Astrium space jet technical detail revealed

London
Source: Flightglobal.com
This story is sourced from Flightglobal.com

Following the EADS Astrium announcement of its intention to enter the nascent space tourism market Flight took time out at the Paris air show to talk to the project's leader, Astrium chief technical officer Robert Lainé, about the status of the company's space jet design.

According to Lainé, breadboard testing is continuing for the space jet's systems as the search for investors speeds up following initial talks with potential backers in January. Work on the jet began in the third quarter of 2005 and the company has spent "20 man years" on its development with a volunteer technical team.

In 2005 the volunteers examined options including the use of a carrier aircraft, similar to Virgin Galactic's White Knight-SpaceShipOne system, and conventional vertical take-off rockets. But they concluded the spaceplane configuration was the easiest to operate.

Different space jet designs were studied, but the current shape is the outcome of computer simulations and final windtunnel verification work at the German Aerospace Centre's Cologne facility in the last quarter of 2006.

The fuselage will have a high composite content and its moving canards are to aid the vertical climb and have a key role in helping to change the vehicle's descent mode from re-entry to conventional flight. However, Lainé would not comment on whether the canards were derived from the Eurofighter programme.

Reaching 39,300ft (12,000m) with two turbofans, the vehicle's single pilot will fire an EADS Ottobrunn-designed liquid-oxygen, methane rocket motor. The ratio of the vehicle's wet to dry mass is 1.6:1.

Once out of the atmosphere a cold gas reaction control system is used for attitude adjustments, with the gas potentially drawn from residual rocket engine fuel.

Discussions with jet engine providers has convinced Lainé that the turbofans will not be harmed by the harsher environment from 40,000ft to 100km (60 miles) and back. The exposure is expected to be about 5min.

"Thermal inertia keeps the engines warm. It has no time to cool down. We only expect to have to examine possible oil loss," says Lainé, adding that kerosene fuel in the wings is also expected to remain unaffected because of the short duration in a rarefied atmosphere and vacuum.

While on re-entry he expects the thermal flux to raise fuselage surface temperatures to "no more than 125C (257F)", which aluminium can repeatedly cope with.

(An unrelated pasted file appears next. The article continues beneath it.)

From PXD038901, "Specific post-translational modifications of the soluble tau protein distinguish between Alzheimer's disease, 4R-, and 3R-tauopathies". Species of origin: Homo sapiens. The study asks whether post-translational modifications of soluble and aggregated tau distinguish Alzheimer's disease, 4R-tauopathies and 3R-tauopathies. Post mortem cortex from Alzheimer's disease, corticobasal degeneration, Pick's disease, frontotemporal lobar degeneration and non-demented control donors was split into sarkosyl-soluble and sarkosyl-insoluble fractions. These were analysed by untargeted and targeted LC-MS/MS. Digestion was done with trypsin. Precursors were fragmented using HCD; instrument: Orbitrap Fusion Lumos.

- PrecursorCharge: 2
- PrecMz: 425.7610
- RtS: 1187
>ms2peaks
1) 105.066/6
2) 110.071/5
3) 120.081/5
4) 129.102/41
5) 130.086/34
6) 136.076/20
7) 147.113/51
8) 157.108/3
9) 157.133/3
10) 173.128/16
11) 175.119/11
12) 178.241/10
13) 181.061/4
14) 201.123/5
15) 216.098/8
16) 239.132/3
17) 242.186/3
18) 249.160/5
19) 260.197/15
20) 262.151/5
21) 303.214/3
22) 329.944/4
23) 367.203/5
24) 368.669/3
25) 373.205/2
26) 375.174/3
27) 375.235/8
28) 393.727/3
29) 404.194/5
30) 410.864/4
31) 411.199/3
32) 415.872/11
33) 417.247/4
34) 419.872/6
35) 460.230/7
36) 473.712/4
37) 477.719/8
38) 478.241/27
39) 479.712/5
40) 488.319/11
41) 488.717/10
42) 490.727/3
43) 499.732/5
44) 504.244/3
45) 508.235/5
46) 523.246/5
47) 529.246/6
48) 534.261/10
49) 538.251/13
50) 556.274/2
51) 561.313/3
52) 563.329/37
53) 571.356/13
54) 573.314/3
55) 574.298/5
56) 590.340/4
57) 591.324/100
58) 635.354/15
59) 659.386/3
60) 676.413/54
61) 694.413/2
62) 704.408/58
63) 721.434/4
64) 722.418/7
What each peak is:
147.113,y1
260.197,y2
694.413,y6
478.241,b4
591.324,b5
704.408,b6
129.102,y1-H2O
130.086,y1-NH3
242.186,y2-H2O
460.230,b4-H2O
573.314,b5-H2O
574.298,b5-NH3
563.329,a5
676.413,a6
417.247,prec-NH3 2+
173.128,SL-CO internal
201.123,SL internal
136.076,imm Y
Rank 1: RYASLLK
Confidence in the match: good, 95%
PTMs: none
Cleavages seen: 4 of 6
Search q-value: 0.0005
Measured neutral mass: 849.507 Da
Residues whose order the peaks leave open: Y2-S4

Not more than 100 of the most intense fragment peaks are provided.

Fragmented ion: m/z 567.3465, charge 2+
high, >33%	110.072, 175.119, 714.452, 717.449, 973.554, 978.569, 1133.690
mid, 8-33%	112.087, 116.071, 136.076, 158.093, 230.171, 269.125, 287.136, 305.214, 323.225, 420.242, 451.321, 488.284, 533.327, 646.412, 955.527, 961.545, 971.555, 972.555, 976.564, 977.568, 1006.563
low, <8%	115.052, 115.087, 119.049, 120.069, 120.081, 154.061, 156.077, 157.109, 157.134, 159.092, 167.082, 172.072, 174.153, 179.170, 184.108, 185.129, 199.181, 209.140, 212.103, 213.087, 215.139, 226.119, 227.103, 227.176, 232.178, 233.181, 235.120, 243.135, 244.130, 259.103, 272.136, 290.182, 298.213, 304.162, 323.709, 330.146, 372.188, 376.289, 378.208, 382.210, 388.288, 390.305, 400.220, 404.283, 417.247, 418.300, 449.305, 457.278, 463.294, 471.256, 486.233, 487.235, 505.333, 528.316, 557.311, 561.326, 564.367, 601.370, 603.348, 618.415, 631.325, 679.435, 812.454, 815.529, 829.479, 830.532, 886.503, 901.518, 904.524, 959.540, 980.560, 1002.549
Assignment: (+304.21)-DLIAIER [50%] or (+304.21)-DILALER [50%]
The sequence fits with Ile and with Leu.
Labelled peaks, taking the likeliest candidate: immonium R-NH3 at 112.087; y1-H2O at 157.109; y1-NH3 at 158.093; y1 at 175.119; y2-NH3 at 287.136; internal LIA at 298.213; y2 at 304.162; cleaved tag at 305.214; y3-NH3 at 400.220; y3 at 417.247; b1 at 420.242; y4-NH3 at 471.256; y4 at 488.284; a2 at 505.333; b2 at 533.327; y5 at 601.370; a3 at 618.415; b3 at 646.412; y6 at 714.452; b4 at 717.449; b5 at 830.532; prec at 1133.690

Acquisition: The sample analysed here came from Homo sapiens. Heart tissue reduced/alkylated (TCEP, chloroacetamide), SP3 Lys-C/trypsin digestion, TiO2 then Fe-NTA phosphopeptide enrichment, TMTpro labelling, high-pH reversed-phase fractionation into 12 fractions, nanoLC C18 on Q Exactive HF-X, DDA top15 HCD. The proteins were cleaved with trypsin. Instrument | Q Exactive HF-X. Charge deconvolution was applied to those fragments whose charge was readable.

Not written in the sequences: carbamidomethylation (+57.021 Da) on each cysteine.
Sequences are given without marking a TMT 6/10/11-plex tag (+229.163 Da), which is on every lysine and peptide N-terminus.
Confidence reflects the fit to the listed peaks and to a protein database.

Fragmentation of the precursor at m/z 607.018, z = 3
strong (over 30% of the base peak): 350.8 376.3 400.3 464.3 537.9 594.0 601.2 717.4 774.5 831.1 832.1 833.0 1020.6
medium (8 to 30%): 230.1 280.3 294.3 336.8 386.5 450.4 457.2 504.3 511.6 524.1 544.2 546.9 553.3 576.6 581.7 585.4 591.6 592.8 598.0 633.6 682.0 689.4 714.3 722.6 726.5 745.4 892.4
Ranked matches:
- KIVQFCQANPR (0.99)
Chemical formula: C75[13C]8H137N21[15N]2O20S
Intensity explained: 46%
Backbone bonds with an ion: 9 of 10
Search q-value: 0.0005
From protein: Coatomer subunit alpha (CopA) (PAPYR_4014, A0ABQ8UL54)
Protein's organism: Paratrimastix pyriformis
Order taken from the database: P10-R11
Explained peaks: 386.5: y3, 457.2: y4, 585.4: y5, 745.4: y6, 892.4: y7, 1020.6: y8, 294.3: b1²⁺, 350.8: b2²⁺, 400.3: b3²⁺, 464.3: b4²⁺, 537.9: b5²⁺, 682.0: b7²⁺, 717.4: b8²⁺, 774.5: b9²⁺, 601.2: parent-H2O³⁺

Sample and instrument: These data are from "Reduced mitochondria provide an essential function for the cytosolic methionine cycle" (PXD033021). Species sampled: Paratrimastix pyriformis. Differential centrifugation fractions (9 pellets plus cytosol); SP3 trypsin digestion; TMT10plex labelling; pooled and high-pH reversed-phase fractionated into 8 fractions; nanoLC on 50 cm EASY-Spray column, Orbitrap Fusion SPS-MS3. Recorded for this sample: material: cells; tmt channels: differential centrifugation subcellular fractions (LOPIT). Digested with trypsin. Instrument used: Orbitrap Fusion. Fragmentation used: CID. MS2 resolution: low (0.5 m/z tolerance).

This re-entry temperature is partially due to the special re-entry profile, which Lainé says is aided by the canards and a centre of gravity that is toward the rear of the vehicle.

Because the re-entry and descent profile is so important it was deliberately excluded from the promotional video - in which the design is taken directly from the space jet's computer-aided design files.

Although the vehicle will land using its turbofans Lainé is pleased with the vehicle's glide performance, another characteristic studied in the DLR windtunnel.

Inside the pressurised cabin the atmospheric pressure is expected to be 600mbar maximum to mitigate against possible depressurisation events that could be made worse by having a 1,000mbar, sea-level, environment.

But he expects that the final cabin environment will have to be "agreed with the regulators". In the USA the Federal Aviation Administration's regulations require cabin atmosphere monitoring and fire-suppression systems to be built into US-operated vehicles.

However, Lainé expects pressure suit use by the space jet's passengers and pilot for the "first year of operation" while vehicle integrity is proven. EADS has spacesuit design experience, its Friedrichshafen site developed the suit for the European Hermes spaceplane.

The Astrium business plan is for one flight a week. This is because at the beginning Lainé's team wants to take the rocket engine out and inspect it. Whether a new engine is installed after each flight depends on how easy it is to inspect and then re-install the flown rocket motor.

Lainé also wants to tap scientific and military markets. Science missions could be used for microgravity experiments or to conduct Earth observation. Through the vehicle's windows cameras could map a large area quickly or a telescope could look outward or downward.

His plan does not exclude VIP sales of the vehicle, but despite the business jet-like design of the space jet, Lainé confirmed that he has not spoken to any other aircraft manufacturers, such as Dassault.

Until now the project has been secret, although the European Union and the European Space Agency both have space-tourism projects that Astrium could have participated in.

Related blogs

Related stories